During the course of my Ph. D. research I made a number of Freedom of Information Requests. In some I succeeded in getting the information I requested in other cases I did not.
There was one matter which related to a record held in the National Archive which was marked closed and which the National Archive refused to open in which decision they were supported by the Information Commissioner. I decided to pursue the matter to a Tribunal hearing. I had no realistic prospect of success; I was interested, as a lawyer, to see how the process worked.
Of course, like everyone I have heard of the term “the establishment” but had no personal experience of it. Immediately we arrived in Court on the first day it was made clear to me what the expression meant. We were three, my legal executive, my barrister and myself. I lost count of the number of lawyers employed by those opposing us. They included a QC a further two barristers and I don’t know how many solicitors including the regular attendance of a solicitor from the firm which represents the Queen. The court was also attended by a number of senior civil servants. The witnesses they called included three Knights of the Realm. In summary matched against us there were nineteen people. Indeed there was hardly enough space to include all those attending. The case was originally scheduled for two days but in fact extended over three. During the course of the case there was discussion, albeit theoretical, about whether I was in breach of Parliamentary Privilege and could be imprisoned.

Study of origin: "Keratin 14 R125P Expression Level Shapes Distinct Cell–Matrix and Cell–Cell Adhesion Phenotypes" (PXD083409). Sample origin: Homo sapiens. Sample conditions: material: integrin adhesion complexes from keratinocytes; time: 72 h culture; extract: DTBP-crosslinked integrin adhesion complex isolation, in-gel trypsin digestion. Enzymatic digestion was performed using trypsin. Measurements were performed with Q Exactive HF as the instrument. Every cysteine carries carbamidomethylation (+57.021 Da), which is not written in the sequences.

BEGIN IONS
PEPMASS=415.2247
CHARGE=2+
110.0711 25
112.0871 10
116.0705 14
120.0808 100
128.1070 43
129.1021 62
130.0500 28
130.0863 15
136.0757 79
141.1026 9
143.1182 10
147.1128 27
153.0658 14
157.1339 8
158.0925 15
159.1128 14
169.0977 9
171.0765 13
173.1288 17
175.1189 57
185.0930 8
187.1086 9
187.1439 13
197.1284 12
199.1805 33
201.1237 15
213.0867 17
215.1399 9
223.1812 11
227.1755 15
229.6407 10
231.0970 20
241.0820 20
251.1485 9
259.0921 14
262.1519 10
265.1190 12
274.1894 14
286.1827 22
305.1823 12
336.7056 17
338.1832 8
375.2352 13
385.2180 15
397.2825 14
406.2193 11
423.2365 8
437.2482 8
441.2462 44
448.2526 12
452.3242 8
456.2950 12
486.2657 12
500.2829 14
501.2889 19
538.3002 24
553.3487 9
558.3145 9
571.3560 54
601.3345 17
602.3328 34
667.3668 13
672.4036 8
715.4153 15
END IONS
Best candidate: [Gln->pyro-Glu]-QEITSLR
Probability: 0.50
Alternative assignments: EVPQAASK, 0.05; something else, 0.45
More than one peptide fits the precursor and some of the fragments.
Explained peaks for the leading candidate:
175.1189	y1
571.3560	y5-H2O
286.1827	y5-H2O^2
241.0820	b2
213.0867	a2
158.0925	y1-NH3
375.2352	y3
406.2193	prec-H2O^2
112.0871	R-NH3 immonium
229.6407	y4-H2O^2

I have no knowledge of what the cost of the hearing was given the resources which the other side devoted to defending the case. Suffice to say we the tax payers paid the bills not the Duchy or Duke of Cornwall. After the case was completed I was told via a third party that someone in the Cabinet Office stated “I had no idea how much trouble I had caused” and my barrister was informed in the gentle round about way these things are done maybe he would think carefully before taking on a similar case.
I discovered from this experience there is an establishment which is peopled by anonymous men in grey suits. Furthermore even though my case was in many ways trivial and stood no realistic chance of success if you take on the establishment and specifically the Duke of Cornwall the establishment can and will deploy resources against you which an ordinary private citizen cannot hope to match. Finally I will admit the experience was intimidating and not one which I shall forget quickly.
John Kirkhopes new book – An Introduction to the Laws of the Duchy of Cornwall, The Scilly Isles and Devon – is now available in all good bookshops.